Looking for Expert Advice?
We're here happy to help
Most businesses today have an environment where employees and visitors bring their own devices, such as phones or laptops. While some organizations may restrict devices from connecting to their infrastructure, it's common for people to enter a commercial building—be it retail or office space, or otherwise—with a mobile device, at least.
Retailers are known to actually encourage shoppers to bring their smartphones, offering up the sweet carrot of free guest wifi to, let’s say, help improve the shopper experience (wink). In corporate offices, employees, their visitors, vendors, and jargon-speaking consultants make up the bulk of users carrying personal devices. And we’re not just talking about the physical realm, by the way. BYOD applies to anyone using their own device to access corporate resources, such as remote workers, often wearing pajamas, checking their email from home, or using the company’s VPN from outside to connect to other network resources behind the corporate firewall or to cloud-based applications and data.
While there are advantages inherent in BYOD scenarios—like, for example, in the retail space where connectivity can provide consumer analytics (oh wait, so it’s not just about a better shopper experience?)—there are lurk inherent risks, particularly where devices can connect to sensitive corporate networks. Being aware of the risks is a starting point in the effort to mitigate them.
At a high level, risks arise from two primary sources:
Firstly, personal devices are, shall we say, exceedingly difficult to control. They dance to the whimsical tunes of their owners, sometimes cha-cha-cha-ing their way into the treacherous territories of malware and viruses. Once in a while, these infected devices, oblivious to their tainted status, become the unintentional rebels, spreading digital mayhem across your secure corporate networks.
Secondly, the human element. Ah, the innocent blunders of our species, such as sticky-noting wifi passwords everywhere (monitors, desks, foreheads) or sending that ultra-secret product diagram to Bob the Barista instead of Bob from Accounting. Whoops! This friendly fire in the tech world can, unfortunately, lead to some truly cringe-worthy moments (and, not-so-comically, serious financial repercussions).
When malware brings a system down, employees may be unable to get work done. Deals may go unclosed, products unsold, and customers unserved. Stolen data is another possibility, which may be in the form of intellectual property, or sensitive customer or employee data. Liability stemming from such breaches can have a tremendous associated cost. Whatever the case—inoperative systems or stolen data—add the financial cost of the recovery effort itself to the list of heartburn-inducing consequences. And if that’s still not enough to scare the entire executive team, factor in the impact to a firm’s reputation that can occur in either of these scenarios and you’ve got real cause for some sleepless nights.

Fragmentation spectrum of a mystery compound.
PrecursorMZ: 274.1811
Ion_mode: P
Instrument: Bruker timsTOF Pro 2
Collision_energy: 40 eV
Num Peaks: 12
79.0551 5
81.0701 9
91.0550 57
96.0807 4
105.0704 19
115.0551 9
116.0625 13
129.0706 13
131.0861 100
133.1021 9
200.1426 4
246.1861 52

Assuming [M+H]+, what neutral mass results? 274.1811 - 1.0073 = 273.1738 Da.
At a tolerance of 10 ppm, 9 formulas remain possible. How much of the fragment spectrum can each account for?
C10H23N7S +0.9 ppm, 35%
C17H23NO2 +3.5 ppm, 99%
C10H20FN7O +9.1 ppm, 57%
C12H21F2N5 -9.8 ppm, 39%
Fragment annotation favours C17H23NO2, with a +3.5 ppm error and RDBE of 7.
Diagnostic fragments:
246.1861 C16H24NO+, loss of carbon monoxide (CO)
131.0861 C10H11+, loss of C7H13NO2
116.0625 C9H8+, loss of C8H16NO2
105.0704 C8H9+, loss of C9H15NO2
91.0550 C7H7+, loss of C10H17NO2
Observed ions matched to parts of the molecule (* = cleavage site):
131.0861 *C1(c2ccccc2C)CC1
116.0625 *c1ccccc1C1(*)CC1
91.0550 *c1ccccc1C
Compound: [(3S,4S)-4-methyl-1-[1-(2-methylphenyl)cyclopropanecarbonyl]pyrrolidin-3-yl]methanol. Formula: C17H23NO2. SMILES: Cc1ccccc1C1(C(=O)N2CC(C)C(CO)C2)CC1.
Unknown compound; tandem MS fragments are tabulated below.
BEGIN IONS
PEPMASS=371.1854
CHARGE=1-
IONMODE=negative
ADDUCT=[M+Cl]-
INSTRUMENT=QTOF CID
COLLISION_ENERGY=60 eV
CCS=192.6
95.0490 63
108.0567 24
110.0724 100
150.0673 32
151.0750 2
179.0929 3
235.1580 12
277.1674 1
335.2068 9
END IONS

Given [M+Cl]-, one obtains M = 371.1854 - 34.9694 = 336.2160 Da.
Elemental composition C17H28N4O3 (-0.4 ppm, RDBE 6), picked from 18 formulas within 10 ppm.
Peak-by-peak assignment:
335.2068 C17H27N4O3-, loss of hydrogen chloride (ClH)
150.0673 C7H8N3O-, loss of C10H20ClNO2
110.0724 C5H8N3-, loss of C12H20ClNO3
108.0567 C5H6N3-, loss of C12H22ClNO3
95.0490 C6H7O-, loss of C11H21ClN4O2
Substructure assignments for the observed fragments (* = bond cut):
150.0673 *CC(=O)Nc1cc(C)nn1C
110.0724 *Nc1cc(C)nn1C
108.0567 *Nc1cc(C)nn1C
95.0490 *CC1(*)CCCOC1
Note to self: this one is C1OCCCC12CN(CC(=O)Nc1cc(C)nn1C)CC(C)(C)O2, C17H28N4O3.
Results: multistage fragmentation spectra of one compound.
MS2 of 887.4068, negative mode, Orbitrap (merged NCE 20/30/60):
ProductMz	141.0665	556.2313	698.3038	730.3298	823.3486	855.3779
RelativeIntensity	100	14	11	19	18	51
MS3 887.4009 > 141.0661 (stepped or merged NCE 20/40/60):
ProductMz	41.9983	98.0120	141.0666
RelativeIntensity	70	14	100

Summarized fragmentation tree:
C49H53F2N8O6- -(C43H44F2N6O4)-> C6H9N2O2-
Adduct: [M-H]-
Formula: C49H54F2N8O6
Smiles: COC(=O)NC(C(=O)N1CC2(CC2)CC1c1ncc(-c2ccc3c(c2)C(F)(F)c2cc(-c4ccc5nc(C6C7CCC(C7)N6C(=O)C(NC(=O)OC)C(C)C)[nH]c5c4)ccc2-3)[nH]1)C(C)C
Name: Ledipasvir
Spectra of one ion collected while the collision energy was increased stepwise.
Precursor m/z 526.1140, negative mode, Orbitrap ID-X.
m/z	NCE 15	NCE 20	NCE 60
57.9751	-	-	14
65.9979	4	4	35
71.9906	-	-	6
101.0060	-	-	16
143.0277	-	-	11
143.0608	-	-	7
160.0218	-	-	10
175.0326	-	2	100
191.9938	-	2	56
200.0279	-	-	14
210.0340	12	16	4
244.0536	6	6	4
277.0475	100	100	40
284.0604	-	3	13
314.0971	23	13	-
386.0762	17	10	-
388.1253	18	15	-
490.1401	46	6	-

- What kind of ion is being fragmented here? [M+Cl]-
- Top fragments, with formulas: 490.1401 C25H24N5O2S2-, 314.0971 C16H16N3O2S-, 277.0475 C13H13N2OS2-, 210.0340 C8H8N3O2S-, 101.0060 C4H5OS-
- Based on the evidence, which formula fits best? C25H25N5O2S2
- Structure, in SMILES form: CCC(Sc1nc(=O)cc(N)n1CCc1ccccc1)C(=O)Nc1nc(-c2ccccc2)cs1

Okay, we know we don’t want to “go there”. So how do we avoid the severe costs that BYOD risks threaten to impose on us? Fortunately, our demise is not assured. And while this article is a lot more about risk awareness than explaining solutions in any level of detail, I can give you some fundamental ingredients required in any effective defensive strategy recipe.
If we’re going to allow personal devices onto the corporate network, then we’re going to want to have in place, at a minimum:
a. User-based authentication, along with a registration mechanism recording the user and device. If something is going to happen subsequent to providing access, we want to be able to pinpoint its origin.
b. A device safety sniff. We want to know whether there is an acceptable form of endpoint protection in place, and whether patches are up to date.
If our users make it this far, only then is user/device allowed onto the network, under a watchful eye, of course.
c. Trust, but verify. In the spirit of gracious but cautious hosts, we want to keep our users and their devices isolated from sensitive data and applications as much as possible. We segment resources, and monitor traffic generated from devices to ensure, for example, that no malware is being disseminated, or that corporate intellectual property is not being downloaded. This involves data collection, real-time analysis, and some method of meaningful response.
For large corporations such an infrastructure might be a walk in Technology Park. Smaller organizations might struggle to implement these capabilities due to a skinnier wallet. However, the need for security is the same. Unfortunately, the type of protection I’m talking about here is where we’re all going, like it or not. Remember, that even in a sea of bad analogies, staying vigilant and proactive regarding BYOD policies is no joke!
The best way to tackle security in a BYOD environment is through a layered approach, using multiple tools and strategies to ensure protection at every possible entry point. The increasing sophistication of threats means that even small businesses must adopt robust security measures. While there's no one-size-fits-all solution, the goal is to remain vigilant and proactive in ensuring network and data security.